‘Stay positive and find a way through pandemic’, says Newbury businessman
Founder of ITS describes how his food firm is coping during the coronavirus crisis
From an early age Mike Bagshaw showed signs of the entrepreneurial spirit that would eventually see him running his own business and creating some of the most famous flavours in the world.
He set up ITS – an award-winning flavour house – from his kitchen table in 2009 and, having steered it through the past six months of uncertainty, is now urging all business owners to stay positive and they will find a way to safely navigate the Coronavirus pandemic.
Like many companies Mike and his team had to evolve quickly to meet the new demands of a national lockdown.
And although ITS was a ‘critical industry’ and able to continue operating throughout, Mike says a downturn in business of up to 50 per cent at one stage, meant he had to find other revenue streams.
That salvation came in the form of producing hand sanitiser at its Abex Road manufacturing unit.
But father-of-three Mike’s ventures into the business world began early on.
He grew up on a council estate in Cox Green, near Maidenhead, one of six children, and admits things were “pretty tough”.
“I was always interested in little business ventures,” he says. “When I was nine-years-old I discovered that the figures from the Spitting Image game fitted on your fingers. So I started doing them up and selling them to my school friends.
“I earnt more money in a week than my dad did in his full-time job and I bought a bike. But then school found out and put a stop to it.”
After studying for A’Levels in the three sciences, Mike headed off to Reading University to read Biotechnology and Food, which is where his interest in flavours was really sparked.
After graduating he moved straight into the food and flavour industry and by 2009 he was sales director for a flavour house. That was also the year he quit his job and put all his money into launching ITS – which incidentally stands for International Taste Solutions.
He took out eight credit cards, grabbed a “thermos flask of coffee and a marmite sandwich” and went to work.
The company now creates flavours for a number of well-known brands, including McDonald’s, nakd wholefoods and Trek.
After 18 months of working from home the company moved to Greenham Business Park and by 2014 was expanding into the European market. It now trades in 15 different countries and is active in 20.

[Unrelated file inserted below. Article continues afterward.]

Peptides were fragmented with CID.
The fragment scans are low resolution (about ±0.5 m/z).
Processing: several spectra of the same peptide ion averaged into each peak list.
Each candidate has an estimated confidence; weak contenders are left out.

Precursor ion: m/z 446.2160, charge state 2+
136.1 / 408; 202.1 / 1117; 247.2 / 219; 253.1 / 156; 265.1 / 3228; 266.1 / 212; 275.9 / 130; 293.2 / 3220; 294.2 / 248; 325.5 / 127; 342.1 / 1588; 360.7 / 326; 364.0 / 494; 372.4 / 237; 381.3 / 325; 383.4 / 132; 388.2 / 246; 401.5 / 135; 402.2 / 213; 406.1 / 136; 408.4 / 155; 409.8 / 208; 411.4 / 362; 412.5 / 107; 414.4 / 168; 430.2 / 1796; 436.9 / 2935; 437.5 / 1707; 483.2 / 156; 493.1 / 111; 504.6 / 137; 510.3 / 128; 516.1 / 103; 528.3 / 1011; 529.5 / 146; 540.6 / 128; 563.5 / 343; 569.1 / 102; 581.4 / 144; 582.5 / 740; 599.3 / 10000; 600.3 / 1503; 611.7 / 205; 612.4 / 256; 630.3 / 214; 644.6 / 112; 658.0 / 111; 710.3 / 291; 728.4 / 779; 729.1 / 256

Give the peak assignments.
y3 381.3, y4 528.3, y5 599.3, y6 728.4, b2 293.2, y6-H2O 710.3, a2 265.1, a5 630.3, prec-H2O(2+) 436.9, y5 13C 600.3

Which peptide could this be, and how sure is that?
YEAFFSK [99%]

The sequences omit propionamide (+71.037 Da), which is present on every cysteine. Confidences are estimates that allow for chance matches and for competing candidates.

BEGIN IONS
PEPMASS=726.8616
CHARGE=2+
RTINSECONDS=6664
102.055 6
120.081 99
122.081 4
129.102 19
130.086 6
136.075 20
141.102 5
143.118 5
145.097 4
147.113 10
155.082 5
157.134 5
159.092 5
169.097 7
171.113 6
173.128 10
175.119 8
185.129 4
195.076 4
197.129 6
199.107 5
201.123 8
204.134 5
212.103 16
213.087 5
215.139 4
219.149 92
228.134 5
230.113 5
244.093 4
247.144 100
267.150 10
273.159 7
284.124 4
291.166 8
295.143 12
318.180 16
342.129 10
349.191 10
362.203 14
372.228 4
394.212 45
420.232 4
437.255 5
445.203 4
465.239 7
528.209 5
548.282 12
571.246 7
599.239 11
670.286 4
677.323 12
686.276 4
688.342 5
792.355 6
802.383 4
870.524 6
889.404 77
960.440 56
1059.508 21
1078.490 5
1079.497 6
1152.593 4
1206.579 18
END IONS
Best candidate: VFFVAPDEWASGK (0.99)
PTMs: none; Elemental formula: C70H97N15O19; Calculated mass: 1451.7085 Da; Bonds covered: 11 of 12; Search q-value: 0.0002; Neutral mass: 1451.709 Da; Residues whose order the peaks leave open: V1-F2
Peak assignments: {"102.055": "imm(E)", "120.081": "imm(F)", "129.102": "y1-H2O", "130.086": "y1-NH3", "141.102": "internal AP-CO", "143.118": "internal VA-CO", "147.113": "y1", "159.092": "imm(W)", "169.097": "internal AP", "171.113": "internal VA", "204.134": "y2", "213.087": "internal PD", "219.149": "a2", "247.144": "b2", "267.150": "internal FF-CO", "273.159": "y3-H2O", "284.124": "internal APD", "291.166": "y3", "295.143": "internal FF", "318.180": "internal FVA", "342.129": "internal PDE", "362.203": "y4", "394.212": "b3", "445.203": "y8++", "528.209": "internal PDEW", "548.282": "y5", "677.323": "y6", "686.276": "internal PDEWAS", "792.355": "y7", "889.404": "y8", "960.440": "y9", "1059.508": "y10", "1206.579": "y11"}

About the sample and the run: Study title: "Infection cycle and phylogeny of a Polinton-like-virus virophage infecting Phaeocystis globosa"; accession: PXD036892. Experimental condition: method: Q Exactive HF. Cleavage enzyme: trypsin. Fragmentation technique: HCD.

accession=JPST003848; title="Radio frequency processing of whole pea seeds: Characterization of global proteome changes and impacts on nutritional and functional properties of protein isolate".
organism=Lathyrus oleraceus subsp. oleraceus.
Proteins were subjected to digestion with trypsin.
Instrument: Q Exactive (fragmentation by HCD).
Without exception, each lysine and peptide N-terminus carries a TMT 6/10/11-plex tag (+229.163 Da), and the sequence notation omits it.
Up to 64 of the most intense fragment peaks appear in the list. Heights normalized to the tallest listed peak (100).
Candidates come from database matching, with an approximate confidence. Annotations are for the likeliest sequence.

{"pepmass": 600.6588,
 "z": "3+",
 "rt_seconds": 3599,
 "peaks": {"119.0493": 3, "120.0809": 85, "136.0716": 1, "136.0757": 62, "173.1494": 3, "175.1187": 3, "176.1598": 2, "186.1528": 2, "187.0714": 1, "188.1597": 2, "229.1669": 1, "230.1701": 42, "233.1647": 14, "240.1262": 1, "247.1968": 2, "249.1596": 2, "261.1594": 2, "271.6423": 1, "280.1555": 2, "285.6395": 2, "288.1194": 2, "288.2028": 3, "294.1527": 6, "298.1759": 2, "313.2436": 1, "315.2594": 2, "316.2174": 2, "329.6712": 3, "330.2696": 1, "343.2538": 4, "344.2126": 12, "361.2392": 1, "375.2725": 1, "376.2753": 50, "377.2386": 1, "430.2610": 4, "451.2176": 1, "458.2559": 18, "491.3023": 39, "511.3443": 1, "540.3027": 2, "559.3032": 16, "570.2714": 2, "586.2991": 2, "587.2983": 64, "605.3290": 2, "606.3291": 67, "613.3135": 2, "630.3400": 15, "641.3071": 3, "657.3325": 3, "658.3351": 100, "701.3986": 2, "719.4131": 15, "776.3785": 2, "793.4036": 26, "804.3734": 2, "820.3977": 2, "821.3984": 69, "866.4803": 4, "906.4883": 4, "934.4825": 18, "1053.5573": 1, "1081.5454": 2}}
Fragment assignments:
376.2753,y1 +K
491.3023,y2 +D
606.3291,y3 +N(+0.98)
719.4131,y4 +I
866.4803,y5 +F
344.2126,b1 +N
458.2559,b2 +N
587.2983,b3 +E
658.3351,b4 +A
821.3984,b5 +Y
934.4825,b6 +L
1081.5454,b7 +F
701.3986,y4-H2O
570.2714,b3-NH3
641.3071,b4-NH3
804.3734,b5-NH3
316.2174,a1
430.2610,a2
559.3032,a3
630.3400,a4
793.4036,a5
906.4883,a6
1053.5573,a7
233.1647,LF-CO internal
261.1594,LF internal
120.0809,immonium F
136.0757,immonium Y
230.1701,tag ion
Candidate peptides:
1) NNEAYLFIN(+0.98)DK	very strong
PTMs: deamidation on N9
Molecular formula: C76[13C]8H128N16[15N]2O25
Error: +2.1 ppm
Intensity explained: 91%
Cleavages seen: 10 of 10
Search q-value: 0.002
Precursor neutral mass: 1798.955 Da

The following year ITS saw its successes rewarded, when it was crowned West Berkshire Business of the Year.
This award was to be the first of many. Two years later the company scooped the Thames Valley Chamber of Commerce Small Business of the Year award and was a runner up in the Export Business of the Year and High Growth Business of the Year categories.
With growth continuing annually it was only a matter of time before the company needed to move again, so in 2016 ITS bought the premises at Abex Road, which includes a state-of-the-art innovation kitchen and manufacturing facility.
The company was quickly awarded the British Retail Consortium Grade AA – the highest grade you can achieve and by the time it celebrated its 10th anniversary, in 2019, it had expanded its operations into the Middle East.
Profits were increasing and the accolades kept coming, but then the world stopped abruptly.
“It’s been an interesting time,” Mike says. “We were growing and then Covid happened.
“We worked the whole time during lockdown as we are a critical industry, but we saw a drop in business of 30 per cent initially and that momentarily dropped to 50 per cent. But we are now recovering and we managed to take advantage of the schemes available and cut our costs where we could.
“We started getting more and more enquiries and then after a chance discussion we started making hand sanitiser.
“We partnered with William Grant to get the alcohol and we gave a lot of it away to local good causes. The hand sanitiser kept us going.”
And although things have been tough, Mike has come through it with a very positive outlook.
The company now works 9am until 4pm, after research showed that you cut your chances of getting the virus by 12 per cent just by reducing the working day by one hour.
“People now work from home and that will continue as it is very effective,” he adds. “I think people’s happiness has generally improved.
“One thing the coronavirus has done is accelerate five years of change into five months. We are seeing a rapid acceleration of things.”
Things such as the amount of travel undertaken by the business. Mike says he would probably travel an average of 65,000 air miles and 20,000 miles in his car every year, but that will now change.
“We will be looking at the quality of the travel rather than the quantity now,” he adds. “It’s been hard for small businesses, but there is a light at the end of the tunnel if we can see if through now. There are opportunities, just don’t be frightened to make changes.
“It’s important to keep pushing forward, keep taking action and stay positive. We will all get through it.”